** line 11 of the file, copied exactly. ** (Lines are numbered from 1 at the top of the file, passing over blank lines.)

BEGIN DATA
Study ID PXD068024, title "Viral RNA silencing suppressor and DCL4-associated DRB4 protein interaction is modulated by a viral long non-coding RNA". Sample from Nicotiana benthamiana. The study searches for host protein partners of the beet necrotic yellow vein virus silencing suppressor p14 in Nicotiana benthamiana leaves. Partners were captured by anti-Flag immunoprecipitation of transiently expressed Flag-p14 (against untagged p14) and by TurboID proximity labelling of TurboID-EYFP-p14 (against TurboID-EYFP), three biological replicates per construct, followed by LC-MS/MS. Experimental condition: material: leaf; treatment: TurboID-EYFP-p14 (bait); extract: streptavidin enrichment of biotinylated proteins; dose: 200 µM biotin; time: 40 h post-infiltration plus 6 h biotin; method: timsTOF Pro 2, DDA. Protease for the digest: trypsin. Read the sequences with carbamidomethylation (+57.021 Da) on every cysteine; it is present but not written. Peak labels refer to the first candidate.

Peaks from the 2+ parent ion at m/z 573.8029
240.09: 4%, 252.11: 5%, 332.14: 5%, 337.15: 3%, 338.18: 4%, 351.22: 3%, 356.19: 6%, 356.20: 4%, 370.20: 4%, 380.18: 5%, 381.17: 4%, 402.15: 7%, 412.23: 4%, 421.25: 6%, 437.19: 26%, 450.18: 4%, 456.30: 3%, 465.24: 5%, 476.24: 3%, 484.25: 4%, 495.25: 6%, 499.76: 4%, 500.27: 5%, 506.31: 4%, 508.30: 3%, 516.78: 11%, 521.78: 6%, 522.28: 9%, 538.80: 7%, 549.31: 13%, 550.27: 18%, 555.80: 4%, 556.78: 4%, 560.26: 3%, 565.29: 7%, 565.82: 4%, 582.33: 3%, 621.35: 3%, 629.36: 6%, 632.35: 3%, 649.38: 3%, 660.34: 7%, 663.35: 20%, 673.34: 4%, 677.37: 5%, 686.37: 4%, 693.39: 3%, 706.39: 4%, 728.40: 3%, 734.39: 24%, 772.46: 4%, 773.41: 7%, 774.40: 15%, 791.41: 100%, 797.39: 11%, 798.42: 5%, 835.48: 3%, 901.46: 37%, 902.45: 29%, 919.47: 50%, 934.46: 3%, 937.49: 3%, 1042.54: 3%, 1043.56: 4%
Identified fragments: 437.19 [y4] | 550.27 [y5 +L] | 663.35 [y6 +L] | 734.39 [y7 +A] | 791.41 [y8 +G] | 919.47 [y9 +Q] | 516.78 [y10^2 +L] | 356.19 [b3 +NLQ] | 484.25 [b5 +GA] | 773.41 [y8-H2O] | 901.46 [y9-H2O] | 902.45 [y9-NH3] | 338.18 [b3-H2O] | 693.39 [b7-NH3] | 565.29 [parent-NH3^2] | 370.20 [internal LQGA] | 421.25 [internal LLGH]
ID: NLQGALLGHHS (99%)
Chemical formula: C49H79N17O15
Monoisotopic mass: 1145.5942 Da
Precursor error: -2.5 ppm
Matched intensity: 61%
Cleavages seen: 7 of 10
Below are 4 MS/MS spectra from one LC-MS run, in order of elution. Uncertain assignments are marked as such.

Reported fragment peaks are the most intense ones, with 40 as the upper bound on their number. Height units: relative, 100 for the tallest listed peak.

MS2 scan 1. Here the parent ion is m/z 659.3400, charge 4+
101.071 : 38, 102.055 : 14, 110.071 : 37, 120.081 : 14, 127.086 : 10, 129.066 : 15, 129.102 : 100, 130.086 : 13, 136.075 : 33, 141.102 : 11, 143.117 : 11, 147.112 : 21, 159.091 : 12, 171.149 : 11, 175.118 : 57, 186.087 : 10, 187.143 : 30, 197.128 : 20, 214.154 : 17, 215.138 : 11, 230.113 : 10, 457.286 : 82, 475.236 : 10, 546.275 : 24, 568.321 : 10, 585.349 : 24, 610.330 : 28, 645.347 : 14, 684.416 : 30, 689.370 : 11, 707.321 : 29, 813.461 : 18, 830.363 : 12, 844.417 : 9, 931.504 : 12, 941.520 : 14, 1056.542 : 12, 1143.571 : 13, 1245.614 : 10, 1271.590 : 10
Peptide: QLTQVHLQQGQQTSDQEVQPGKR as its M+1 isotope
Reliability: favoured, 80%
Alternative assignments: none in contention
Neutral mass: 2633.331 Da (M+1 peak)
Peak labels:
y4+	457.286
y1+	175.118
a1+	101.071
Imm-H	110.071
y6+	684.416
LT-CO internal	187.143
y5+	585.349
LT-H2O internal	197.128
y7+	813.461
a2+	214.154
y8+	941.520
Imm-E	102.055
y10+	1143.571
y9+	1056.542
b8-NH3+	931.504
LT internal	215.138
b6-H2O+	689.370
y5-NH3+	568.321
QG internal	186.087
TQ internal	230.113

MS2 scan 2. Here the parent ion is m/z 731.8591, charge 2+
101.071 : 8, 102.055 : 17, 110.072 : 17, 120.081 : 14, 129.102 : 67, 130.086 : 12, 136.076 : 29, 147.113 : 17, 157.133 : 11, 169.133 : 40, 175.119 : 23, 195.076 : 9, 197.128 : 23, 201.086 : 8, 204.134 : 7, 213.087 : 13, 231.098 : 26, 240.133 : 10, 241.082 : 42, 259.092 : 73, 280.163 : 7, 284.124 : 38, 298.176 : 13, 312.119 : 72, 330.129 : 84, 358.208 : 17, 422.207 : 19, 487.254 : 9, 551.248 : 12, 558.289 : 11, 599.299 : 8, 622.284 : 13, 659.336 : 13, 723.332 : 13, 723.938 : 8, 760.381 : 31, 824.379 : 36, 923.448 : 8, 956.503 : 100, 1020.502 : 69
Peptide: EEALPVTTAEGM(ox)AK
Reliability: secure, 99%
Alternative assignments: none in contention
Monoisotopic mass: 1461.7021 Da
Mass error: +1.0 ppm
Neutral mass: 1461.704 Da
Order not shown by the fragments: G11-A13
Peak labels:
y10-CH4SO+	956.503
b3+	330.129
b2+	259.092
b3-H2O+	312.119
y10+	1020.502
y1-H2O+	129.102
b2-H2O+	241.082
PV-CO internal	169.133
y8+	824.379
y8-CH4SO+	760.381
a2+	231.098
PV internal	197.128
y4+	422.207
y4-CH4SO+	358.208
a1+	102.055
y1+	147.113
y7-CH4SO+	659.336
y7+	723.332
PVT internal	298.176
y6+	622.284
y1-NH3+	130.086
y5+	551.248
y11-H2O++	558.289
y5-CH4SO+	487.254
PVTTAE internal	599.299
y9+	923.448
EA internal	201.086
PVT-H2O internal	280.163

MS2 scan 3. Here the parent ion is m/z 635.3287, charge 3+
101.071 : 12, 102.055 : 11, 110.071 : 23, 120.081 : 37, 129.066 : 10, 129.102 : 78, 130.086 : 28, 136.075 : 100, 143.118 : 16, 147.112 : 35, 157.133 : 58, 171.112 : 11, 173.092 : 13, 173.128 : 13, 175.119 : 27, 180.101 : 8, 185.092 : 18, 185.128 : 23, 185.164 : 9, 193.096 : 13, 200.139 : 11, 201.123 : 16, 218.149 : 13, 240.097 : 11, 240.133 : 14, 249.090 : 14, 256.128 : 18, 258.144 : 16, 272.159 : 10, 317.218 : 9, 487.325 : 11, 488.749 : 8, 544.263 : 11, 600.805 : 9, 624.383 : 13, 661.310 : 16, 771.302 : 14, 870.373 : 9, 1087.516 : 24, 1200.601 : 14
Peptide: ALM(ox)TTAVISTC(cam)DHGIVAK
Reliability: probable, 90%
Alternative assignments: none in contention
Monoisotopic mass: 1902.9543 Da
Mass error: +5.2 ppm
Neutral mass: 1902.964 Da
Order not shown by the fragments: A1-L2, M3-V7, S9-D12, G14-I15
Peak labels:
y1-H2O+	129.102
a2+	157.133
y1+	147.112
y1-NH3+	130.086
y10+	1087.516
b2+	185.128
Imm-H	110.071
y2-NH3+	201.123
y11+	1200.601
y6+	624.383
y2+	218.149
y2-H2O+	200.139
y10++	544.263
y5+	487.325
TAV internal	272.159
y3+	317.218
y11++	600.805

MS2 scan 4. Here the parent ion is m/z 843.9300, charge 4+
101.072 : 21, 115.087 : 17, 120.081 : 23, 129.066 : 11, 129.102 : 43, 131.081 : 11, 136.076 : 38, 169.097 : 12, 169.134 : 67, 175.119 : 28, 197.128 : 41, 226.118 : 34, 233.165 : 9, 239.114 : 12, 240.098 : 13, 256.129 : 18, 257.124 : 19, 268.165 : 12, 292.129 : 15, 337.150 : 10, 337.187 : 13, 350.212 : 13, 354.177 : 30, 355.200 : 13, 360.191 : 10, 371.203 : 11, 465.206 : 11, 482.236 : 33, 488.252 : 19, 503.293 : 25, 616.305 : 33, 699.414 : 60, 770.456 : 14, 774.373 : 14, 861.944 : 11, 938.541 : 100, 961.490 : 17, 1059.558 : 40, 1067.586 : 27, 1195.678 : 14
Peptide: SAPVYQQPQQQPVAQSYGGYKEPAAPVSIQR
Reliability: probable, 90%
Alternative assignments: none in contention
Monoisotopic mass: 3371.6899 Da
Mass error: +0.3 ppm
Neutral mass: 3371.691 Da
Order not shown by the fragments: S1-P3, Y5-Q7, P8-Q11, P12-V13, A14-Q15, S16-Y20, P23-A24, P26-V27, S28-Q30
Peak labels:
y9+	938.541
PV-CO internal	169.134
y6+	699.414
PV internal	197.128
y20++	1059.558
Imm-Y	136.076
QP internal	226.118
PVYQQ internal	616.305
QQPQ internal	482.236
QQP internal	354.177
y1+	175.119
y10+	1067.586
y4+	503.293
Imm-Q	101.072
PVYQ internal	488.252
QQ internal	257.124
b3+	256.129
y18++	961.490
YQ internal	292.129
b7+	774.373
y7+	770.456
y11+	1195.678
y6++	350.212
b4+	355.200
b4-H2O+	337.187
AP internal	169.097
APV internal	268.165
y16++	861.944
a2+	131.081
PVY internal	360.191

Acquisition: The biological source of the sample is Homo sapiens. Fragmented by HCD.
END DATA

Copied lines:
Below are 4 MS/MS spectra from one LC-MS run, in order of elution. Uncertain assignments are marked as such.